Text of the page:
Tuesday, March 24, 2015

How a Razor's Gap Dimension Can be Useful

I am on record as saying that the blade-bar (or blade-guard) gap as defined in a recent article (click here) is of little value in understanding the shaving character of a razor. I still assert this is true. The good news about the gap is that it's relatively easily measured using a feeler gauge.

This image is from the following web page:

Okay, easily measured, little value: so who cares?

Well, I've thought of a way to put that information to good use. The razor's gap dimension -- something that can be measured with some degree of accuracy -- can actually be used to determine the dimensions of the important aspects of razor design, which have been previously unobtainable to any reasonable degree of accuracy. These aspects are blade exposure and span.

The key is to begin with a good side-view close-up photo of a given razor head with the blade installed and with the camera lens pointed directly down the blade edge. Although measurements can then be taken directly off a computer monitor, it is probably best to print a hard copy of this side view.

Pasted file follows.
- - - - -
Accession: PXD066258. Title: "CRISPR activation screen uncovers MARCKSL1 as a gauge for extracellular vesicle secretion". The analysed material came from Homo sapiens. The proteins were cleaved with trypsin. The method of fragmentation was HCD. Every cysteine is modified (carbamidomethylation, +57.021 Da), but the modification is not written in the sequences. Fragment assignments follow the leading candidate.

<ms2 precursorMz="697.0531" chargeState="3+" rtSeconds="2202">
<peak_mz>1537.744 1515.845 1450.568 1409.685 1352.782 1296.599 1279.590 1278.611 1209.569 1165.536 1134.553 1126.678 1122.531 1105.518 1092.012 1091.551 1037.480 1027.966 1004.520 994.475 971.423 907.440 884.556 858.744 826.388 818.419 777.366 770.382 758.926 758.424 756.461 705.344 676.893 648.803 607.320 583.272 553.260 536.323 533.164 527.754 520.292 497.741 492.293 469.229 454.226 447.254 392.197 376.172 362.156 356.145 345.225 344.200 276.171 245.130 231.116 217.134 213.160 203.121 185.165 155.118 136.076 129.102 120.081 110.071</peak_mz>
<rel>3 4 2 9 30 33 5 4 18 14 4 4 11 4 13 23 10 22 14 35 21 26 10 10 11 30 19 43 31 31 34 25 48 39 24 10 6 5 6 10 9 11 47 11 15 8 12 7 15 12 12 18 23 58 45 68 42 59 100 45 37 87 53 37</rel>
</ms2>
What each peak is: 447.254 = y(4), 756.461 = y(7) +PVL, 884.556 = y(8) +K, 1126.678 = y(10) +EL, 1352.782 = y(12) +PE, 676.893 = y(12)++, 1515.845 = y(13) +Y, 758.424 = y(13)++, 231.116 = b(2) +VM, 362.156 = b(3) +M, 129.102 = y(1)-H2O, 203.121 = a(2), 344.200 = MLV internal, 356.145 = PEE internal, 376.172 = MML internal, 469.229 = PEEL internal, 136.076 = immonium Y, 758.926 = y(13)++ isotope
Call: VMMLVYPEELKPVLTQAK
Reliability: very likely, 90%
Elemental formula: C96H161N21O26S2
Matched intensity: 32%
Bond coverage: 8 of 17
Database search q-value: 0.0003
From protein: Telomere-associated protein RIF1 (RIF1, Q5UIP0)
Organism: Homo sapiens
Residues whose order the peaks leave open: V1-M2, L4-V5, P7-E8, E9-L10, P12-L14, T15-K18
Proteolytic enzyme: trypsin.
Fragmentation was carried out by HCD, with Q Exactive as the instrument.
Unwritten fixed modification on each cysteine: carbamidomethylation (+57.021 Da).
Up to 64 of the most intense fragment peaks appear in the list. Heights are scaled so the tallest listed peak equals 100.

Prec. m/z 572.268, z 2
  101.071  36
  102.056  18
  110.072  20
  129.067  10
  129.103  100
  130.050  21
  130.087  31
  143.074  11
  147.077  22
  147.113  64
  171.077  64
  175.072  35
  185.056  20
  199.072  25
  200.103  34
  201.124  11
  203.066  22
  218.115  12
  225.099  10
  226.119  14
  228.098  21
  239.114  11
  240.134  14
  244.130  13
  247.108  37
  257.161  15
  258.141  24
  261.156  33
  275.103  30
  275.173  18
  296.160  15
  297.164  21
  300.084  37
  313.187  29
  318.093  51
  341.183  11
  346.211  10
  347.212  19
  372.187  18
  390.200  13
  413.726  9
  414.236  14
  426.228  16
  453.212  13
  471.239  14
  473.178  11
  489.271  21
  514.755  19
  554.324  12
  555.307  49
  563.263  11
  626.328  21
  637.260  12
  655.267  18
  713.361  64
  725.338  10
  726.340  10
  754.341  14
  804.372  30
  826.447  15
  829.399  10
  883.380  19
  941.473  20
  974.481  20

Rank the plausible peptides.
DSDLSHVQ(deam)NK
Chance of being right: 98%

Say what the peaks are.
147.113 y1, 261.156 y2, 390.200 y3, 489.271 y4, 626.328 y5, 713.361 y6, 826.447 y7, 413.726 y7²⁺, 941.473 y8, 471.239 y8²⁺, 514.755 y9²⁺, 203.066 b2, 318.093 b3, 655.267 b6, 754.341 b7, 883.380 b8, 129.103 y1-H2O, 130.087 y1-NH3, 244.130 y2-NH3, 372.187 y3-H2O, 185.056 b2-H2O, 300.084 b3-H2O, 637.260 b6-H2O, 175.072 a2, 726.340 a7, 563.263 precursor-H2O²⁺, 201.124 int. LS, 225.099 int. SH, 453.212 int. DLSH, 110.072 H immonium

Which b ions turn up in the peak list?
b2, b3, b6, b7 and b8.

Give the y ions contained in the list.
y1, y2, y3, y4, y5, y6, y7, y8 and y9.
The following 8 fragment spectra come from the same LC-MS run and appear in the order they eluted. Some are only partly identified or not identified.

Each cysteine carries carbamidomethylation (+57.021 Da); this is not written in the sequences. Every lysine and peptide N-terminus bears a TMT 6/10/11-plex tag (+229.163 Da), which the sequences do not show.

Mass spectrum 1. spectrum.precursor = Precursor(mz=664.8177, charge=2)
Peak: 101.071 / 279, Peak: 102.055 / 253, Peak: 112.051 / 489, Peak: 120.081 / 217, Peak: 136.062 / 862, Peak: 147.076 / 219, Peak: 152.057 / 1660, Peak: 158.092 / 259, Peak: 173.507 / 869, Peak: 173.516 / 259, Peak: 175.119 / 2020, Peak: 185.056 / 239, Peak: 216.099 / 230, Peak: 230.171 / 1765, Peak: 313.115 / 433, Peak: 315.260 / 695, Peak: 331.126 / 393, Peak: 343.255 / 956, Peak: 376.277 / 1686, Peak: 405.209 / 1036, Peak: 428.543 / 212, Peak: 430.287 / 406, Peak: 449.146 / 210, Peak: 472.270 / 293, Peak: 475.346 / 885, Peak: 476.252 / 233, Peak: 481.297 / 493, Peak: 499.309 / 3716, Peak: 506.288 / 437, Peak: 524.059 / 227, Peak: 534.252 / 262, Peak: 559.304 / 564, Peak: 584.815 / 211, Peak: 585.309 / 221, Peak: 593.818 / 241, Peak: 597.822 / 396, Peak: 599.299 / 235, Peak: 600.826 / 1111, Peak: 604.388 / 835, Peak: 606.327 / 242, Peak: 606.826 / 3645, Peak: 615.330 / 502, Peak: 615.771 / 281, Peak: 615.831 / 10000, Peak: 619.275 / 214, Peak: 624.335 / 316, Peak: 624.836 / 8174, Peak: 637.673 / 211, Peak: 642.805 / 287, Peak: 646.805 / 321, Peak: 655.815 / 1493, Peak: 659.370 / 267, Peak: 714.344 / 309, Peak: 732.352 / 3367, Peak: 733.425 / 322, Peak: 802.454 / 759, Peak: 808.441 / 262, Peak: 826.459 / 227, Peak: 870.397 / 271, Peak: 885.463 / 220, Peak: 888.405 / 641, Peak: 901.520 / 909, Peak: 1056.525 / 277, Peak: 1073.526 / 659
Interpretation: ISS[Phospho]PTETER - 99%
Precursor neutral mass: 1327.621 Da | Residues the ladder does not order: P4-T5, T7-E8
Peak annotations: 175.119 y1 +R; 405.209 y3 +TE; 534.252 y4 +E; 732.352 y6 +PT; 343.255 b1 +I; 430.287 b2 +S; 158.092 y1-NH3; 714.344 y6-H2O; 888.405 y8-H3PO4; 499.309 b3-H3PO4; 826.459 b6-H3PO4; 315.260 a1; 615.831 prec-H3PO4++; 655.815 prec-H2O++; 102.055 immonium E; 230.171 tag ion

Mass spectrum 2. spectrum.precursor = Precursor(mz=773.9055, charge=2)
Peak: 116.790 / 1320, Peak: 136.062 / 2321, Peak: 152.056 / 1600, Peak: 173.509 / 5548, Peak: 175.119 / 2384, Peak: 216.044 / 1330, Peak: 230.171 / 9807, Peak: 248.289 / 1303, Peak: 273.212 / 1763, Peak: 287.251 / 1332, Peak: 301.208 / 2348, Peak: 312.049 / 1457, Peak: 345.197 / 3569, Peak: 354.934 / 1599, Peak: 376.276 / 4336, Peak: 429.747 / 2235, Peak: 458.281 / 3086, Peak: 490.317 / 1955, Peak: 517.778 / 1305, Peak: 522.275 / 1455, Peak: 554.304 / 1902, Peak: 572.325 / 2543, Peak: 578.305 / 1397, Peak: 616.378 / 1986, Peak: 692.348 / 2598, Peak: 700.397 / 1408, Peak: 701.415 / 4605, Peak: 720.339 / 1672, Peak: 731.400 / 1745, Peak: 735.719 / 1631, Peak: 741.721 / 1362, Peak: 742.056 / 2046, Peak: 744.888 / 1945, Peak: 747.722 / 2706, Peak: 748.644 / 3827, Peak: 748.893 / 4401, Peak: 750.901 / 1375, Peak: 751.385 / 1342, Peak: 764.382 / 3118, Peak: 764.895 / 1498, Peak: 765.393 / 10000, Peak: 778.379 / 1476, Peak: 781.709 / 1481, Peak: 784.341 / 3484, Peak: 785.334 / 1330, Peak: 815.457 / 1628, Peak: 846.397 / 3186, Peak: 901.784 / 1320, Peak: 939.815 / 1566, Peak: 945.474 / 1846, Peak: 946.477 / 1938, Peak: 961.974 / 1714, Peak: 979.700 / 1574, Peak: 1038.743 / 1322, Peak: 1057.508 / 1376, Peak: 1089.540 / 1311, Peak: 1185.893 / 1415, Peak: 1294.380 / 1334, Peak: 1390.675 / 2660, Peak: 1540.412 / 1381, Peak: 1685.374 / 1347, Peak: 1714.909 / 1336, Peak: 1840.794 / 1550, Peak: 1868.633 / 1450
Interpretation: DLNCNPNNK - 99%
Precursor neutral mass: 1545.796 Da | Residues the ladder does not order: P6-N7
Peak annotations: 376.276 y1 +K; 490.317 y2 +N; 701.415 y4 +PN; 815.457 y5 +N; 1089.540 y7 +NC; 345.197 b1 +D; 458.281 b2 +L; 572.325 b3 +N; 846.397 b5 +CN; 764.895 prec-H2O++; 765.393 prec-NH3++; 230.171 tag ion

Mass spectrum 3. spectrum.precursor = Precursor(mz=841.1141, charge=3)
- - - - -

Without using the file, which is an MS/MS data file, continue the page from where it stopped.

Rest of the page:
Then with a pair of dividers and a high-quality ruler, measurements of the gap, span, and exposure are made.

Once those relative measurements are made, they can then be converted to absolute measurements using an adjustment factor derived by comparing the known actual gap dimension to the gap measurement as taken from the side-view enlargement.

So kudos to those behind the razor blade-guard-gap database, which can serve as the foundation step and can potentially, eventually be converted to a matrix of dimensions on DE razors' big three characteristics: span, exposure, and angle. If that ever becomes a reality, we will all then have a better handle on the shaving characteristics of various razors and how they compare to each other.

Happy shaving (and measuring and comparing)!

No comments:

Post a Comment